A group of Quebec anglers hooked into a giant halibut on Sunday that weighed over 100 pounds. With the help of two other fishermen, Rémi and Mathieu Aubin landed the fish after a four-hour battle. But first, they had to widen the hole they’d cut. It’s an image that many hard-water anglers would have a hard time wrapping their minds around: pulling a 109-pound Atlantic halibut through the ice.
U.S. anglers regularly chase Pacific halibut along the northern reaches of the West Coast — particularly in Alaskan waters. We can even target Atlantic halibut off the coast of Maine, which holds a brief sportfishing season in May and June. We can also fish for a bounty of freshwater species during the winter, when the ice on our local lakes gets thick enough. However, there are very few places, especially in North America, where you can ice fish for the world’s largest flatfish.
One of these locations is Saguenay Fjord in the Saguenay-Lac-Saint-Jean region of Quebec. It’s where a large freshwater river, the Riviére Saguenay, meets the St. Lawrence River as it forms a narrow, deep inlet in the Gulf of St. Lawrence. This creates a unique fishery where the fresh water from the river flows over the salty water of the gulf and freezes solid. (Seawater freezes at a lower temperature than freshwater, and it has to be colder for longer since bays are typically deeper than lakes.)
Canadian ice fishermen have long plied these waters, and over the years, there’s been the occasional report of an angler catching a giant Atlantic halibut while fishing for cod, skates, and other species. But since Atlantic halibut are protected — they’re classified as endangered by the International Union for the Conservation of Nature — the law has traditionally required sport fishermen to release any halibut they catch. This changed in 2022, when the Canadian government decided to make an exception to the law in the name of science.
The Atlantic Halibut Winter Fishing Project for Scientific Purposes has continued in the Saguenay Fjord in the two years since. It allows ice fishermen in the area to harvest a total of 100 Atlantic halibut over the course of a season. They must first obtain a special license from a local scientific committee, and the minimum length for harvest is 85 centimeters, or around 33 inches. (Regulations still require smaller fish to be released alive.) These harvested fish are then studied by scientists so they can learn more about the halibut that inhabit the fjord.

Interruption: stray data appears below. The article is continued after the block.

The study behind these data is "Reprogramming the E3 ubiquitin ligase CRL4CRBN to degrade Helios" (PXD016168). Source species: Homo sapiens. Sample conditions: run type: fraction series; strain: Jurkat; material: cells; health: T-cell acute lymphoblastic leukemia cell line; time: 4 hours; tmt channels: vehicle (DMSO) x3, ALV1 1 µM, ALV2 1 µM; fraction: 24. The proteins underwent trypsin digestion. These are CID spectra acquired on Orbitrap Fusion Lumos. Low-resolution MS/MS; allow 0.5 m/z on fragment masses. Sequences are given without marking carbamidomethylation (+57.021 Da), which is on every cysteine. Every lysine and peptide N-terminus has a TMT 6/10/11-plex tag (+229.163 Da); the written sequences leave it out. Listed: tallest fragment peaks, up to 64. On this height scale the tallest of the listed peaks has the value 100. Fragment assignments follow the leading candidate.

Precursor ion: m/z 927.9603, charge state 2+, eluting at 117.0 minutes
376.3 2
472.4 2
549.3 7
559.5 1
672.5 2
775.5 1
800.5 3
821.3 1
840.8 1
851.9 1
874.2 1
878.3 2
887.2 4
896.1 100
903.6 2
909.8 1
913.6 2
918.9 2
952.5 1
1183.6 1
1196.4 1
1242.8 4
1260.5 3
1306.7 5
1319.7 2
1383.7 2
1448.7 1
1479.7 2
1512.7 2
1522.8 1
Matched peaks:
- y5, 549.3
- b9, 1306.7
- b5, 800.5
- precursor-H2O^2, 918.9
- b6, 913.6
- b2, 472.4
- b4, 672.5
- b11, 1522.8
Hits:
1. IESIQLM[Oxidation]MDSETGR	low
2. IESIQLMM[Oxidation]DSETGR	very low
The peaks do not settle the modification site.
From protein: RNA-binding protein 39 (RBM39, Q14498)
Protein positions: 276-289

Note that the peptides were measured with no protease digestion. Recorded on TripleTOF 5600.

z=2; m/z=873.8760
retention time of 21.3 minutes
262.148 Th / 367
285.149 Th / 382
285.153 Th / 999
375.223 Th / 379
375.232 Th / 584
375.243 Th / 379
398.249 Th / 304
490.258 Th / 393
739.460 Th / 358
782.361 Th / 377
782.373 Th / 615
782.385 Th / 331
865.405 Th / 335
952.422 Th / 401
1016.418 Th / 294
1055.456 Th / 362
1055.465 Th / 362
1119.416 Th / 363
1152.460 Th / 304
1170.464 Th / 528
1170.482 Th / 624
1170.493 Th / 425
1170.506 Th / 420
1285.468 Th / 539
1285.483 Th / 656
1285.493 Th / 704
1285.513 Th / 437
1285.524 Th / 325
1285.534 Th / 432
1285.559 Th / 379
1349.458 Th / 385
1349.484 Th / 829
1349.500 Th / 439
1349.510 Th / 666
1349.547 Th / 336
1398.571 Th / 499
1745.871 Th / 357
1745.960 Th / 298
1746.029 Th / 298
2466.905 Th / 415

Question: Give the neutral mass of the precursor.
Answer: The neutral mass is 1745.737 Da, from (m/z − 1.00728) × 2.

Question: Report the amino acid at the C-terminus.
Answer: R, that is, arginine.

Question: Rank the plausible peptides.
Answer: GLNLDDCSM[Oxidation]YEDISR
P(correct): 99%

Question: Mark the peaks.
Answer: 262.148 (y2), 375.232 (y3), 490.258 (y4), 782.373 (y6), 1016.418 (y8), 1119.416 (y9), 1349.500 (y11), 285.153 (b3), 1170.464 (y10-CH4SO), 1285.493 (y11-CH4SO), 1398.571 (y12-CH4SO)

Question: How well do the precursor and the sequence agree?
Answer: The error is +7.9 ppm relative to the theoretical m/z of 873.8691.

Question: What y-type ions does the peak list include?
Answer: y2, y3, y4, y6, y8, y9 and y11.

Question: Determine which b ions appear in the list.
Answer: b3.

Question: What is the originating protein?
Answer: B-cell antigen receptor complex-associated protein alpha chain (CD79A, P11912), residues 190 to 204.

“Studies suggest that the populations of some groundfish species in the Saguenay Fjord are ‘sink populations,’ which means they are isolated from those of the Estuary and Gulf of St. Lawrence,” scientists with Fisheries and Oceans Canada write. “In the case of Atlantic halibut, this issue has been little studied … and the data collected during the project will help advance knowledge of the species.”
The 109-pound Atlantic halibut that Rémi and Mathieu Aubin caught on Jan. 21 was the first one harvested as part of the scientific project this winter. A series of videos uploaded to Facebook show the two anglers fighting, landing, and then weighing the massive fish in front of a crowded room at the Musée du Fjord.
Neither of them were able to provide comment on the catch due to a language barrier (both men speak French), but Mathieu posted photos of the halibut on Facebook a day after they caught it.
“What to say after 24 hours…honestly I’m still speechless,” Mathieu writes in a translated version of the Facebook post. “Living this moment with Rémi Aubin touches me enormously. When I was younger, only a few years old, he took me with him to different bodies of water, [including] of course the majestic fjord. He not only passed on this passion to me, but more importantly, these values!”
Mathieu adds that, in honor of those values, he’ll be donating the meat from the giant halibut to 16 people in need. He clarifies that he won’t be accepting any money in return because, just like in the U.S., it’s illegal for sport anglers to sell their catch in Canada without a commercial license.